The latest reminder that a recession could be on the way, this time from the social-media company
sent stocks broadly lower on Tuesday.
The Dow outperformed the Nasdaq by 2.5 percentage points. Before Tuesday, there were only 25 trading days when the Dow outperformed the Nasdaq by at least 2 percentage points since September 2008, according to Dow Jones market data.
“Global equities sold off with lower revenue and profit guidance from Snap Inc. serving as the catalyst,” wrote Ian Lyngen, head of U.S. rates strategy at BMO Capital Markets.
Late on Monday, Snap (ticker: SNAP) lowered its sales and profit forecast for the current quarter, citing a deteriorating economy. The parent company of the popular app Snapchat said in a filing with the Securities and Exchange Commission that it will likely see sales and earnings before interest, tax, depreciation, and amortization come in at the lower end of the range it had told investors to expect for the quarter. That is because “the macroeconomic environment has deteriorated further and faster than anticipated,” the company said in the filing.
The company had said Ebitda would be between breakeven and $50 million, with sales of just over $1.1 billion. With the higher end of that range now unlikely, RBC analysts lowered their 2022 Ebitda estimate to $310 million from $692 million and cut their 2023 estimates by a similar percentage as well. The stock closed down 43% at $12.79.
For the rest of the digital advertising and e-commerce area, “the [Snap] read for the space is broadly negative,” wrote RBC analyst Brad Erickson.
(FB) stock dropped 7.6%.
(GOOGL) stock fell 5%, while
(EBAY) fell 23%, 7.7%, and 2.2%, respectively.
(AMZN) stock dropped 3.2%.
For the rest of the market, the fear is that consumers are spending less. That is consistent with what
(TGT) showed on its earnings report, which revealed that consumers were spending more on essential items and less on discretionary products like clothing and electronics.
Overall, “the market has been fearing downward earnings forecasts by Street analysts,” wrote Louis Navellier, founder of Navellier & Associates.
Two main culprits are to blame for consumers’ current challenge: inflation and interest rates. Inflation remains stubbornly high as Russia’s attack on Ukraine causes commodity prices to soar and as companies continue to struggle to produce enough goods to meet a still-high level of economic demand. Central banks around the globe are trying to combat that inflation by lifting short-term interest rates to slow down the economy and cut into demand.
Tuesday’s loss put the brakes on a big rally in the past few days. The S&P 500 had gained 4.3% from a Friday afternoon bottom, when the index hit bear market territory, to Monday’s close. The tech-heavy Nasdaq gained 4.5% in the same span.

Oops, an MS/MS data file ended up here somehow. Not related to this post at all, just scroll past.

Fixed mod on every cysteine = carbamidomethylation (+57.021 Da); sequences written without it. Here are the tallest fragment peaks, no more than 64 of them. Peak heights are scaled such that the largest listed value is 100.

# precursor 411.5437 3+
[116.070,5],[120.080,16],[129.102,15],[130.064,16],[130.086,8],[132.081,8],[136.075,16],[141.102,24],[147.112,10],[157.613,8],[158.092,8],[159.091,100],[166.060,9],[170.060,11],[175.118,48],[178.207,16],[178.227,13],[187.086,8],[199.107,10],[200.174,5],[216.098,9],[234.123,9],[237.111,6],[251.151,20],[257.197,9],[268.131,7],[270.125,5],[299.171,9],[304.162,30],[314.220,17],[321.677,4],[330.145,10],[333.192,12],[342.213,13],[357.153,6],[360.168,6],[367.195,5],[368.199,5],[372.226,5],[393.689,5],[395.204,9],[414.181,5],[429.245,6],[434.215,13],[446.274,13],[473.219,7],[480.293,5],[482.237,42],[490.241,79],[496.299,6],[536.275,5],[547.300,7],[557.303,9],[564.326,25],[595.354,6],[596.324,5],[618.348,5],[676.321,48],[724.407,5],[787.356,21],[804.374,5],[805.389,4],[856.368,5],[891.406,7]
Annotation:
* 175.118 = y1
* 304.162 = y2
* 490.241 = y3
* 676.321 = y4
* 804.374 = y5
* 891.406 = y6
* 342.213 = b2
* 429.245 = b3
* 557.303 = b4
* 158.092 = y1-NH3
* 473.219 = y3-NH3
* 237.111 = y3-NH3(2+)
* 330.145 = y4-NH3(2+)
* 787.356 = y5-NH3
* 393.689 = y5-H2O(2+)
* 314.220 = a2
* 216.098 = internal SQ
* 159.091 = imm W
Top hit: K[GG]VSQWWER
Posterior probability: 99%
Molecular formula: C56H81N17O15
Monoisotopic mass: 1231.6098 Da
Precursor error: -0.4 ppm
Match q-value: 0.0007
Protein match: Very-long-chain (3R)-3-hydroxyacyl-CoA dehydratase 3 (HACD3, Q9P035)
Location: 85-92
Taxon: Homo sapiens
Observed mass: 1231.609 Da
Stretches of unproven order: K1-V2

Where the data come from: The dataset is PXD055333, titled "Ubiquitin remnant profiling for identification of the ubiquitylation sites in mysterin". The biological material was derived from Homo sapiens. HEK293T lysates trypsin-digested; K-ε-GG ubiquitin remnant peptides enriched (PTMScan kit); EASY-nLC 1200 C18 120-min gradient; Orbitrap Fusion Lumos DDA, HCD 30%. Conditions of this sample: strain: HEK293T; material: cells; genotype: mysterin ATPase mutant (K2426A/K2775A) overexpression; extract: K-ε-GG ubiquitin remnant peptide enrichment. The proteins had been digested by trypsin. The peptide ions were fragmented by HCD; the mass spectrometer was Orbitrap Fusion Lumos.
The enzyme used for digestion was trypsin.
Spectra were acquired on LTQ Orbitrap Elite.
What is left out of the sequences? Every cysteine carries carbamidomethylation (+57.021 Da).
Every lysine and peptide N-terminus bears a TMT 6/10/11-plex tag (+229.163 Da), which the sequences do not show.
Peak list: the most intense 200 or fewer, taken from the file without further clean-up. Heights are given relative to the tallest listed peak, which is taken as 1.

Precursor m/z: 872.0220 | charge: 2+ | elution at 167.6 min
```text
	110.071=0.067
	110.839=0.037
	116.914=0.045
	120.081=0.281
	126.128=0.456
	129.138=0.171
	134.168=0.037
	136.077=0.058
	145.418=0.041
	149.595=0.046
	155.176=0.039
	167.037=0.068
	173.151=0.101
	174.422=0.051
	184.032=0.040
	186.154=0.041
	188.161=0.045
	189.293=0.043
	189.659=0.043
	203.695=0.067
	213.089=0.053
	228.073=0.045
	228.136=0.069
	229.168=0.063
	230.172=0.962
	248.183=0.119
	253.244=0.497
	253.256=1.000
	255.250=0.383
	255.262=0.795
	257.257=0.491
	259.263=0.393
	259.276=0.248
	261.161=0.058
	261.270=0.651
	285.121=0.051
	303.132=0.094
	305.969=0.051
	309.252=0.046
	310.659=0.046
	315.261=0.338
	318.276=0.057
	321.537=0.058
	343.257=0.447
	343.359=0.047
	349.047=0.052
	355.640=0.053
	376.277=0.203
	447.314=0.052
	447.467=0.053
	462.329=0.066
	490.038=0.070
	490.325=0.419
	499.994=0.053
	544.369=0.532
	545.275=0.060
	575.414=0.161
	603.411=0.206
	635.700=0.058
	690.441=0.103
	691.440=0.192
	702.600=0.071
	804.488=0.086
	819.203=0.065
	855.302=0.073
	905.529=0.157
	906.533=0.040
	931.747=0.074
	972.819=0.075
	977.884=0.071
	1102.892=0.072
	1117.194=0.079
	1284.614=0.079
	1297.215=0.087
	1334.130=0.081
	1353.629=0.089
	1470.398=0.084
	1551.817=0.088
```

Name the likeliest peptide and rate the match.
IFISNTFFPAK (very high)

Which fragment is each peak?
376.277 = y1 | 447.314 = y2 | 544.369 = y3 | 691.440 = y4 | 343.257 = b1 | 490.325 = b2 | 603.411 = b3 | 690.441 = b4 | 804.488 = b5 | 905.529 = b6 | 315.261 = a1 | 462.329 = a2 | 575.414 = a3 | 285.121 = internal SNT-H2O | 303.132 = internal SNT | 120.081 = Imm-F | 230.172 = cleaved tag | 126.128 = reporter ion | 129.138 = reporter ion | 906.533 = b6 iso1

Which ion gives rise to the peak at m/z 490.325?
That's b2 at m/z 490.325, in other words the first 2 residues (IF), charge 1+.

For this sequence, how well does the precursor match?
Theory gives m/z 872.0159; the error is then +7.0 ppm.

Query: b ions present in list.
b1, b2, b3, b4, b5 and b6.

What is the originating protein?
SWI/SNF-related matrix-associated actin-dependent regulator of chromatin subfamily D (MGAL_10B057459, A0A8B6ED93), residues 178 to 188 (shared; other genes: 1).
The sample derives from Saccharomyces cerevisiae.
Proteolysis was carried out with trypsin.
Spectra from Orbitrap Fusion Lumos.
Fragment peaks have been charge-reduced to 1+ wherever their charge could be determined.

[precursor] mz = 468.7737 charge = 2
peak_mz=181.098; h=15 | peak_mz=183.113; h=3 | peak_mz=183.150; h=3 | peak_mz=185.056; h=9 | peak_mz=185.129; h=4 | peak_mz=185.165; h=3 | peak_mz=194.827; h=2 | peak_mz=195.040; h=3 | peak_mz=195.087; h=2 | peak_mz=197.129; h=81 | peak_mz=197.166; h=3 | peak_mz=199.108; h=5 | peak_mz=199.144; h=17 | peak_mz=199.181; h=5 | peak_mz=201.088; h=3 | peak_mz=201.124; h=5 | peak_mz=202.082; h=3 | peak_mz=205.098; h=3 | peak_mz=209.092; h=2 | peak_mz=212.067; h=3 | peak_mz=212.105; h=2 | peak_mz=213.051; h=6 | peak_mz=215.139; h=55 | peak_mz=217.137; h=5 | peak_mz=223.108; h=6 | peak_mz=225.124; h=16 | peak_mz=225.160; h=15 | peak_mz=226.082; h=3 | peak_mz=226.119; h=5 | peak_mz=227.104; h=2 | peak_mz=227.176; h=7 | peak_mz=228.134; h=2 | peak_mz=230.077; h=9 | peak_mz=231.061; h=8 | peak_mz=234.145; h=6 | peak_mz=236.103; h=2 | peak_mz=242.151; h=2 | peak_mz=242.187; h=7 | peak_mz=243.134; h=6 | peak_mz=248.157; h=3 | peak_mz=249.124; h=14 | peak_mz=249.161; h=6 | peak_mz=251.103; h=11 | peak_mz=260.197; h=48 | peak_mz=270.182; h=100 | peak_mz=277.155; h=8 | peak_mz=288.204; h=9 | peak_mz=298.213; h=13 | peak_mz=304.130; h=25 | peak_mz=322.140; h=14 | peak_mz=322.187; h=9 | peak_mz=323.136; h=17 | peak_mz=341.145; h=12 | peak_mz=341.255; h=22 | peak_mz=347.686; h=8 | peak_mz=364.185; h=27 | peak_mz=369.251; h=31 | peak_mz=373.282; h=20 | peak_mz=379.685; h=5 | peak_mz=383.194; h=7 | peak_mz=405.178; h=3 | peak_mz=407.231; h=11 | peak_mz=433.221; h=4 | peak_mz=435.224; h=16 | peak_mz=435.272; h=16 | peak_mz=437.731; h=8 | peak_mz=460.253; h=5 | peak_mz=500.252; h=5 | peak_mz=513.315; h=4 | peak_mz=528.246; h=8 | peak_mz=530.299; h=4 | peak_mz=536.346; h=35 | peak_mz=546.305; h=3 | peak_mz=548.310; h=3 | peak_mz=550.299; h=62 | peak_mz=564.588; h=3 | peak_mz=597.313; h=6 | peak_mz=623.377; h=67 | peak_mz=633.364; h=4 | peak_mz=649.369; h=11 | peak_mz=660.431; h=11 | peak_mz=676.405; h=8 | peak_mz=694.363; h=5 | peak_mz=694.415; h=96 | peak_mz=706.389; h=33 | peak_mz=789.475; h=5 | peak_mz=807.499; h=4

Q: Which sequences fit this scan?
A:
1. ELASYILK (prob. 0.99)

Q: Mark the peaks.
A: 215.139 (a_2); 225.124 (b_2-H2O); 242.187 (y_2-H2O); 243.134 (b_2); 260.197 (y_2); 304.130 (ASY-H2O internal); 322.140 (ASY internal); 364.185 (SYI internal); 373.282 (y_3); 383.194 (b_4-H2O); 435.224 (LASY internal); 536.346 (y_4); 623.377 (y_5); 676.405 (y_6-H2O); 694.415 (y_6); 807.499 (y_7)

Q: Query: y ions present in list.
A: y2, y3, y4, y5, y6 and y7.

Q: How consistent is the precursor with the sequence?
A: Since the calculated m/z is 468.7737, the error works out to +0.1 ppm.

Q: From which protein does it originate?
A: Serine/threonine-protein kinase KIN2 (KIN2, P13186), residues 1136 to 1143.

Money has been flowing into technology stocks. Retail investors, such as those on popular trading apps like Robinhood or TD Ameritrade, have purchased a net $979 million a week in S&P 500 technology stocks and exchange-traded funds in the past month, according to Bank of America. That is more than 20 times the average net weekly inflow seen in the past three months, a major improvement from the net outflow seen in the average week in the past year.
“This latest warning from companies comes just as risk sentiment was trying to find a firmer footing,” wrote Fiona Cincotta, senior financial markets analyst City Index. “But actually, what it tells us is there is still more bad news to come out in the wash, which inevitably means more downside to come.”
Usually, tech stocks can perform well during tough times because the innovations they offer allow them to grow rapidly. But the latest economic headwinds come as that growth has been slowing, making the companies more sensitive to macro changes.
One positive factor is that non-tech stocks slipped, rather than selling off. The Invesco S&P 500 Equal Weight Exchange-Traded Fund (RSP), which weights each stock in the index equally and therefore shows the movement of the average stock, fell just 0.6%.
Still, investors moved money into safer assets. The 10-year Treasury note’s price rose, with the yield falling to 2.75%. That is down from just over 3% in early May, a level it hasn’t been able to rise much far above in the post-financial crisis era.
“Treasury yields plunge as risk aversion returns following a gloomy outlook from Snap,” wrote Edward Moya, senior market analyst at Oanda.
Here are some other stocks on the move Tuesday:
(ZM) was up 5.6% in late trading after the videoconferencing company posted better-than-expected profit in its fiscal first quarter ended April 30.
(BBY) rose 1.2% after its sales topped estimates.
Abercrombie & Fitch
(ANF) stock tumbled 29% after reporting a surprise loss.
(PODD) gained 7.4% on reports it is in talks to be acquired by
(DXCM). DexCom stock was down 8.9%.
(RBLX) stock dropped 10% after getting downgraded to Neutral from Overweight at Atlantic Equities.
(AZO) stock rose 5.8% after the company reported a profit of 29 cents a share, beating estimates of 26 cents a share, on sales of $3.9 billion, above expectations for $3.7 billion.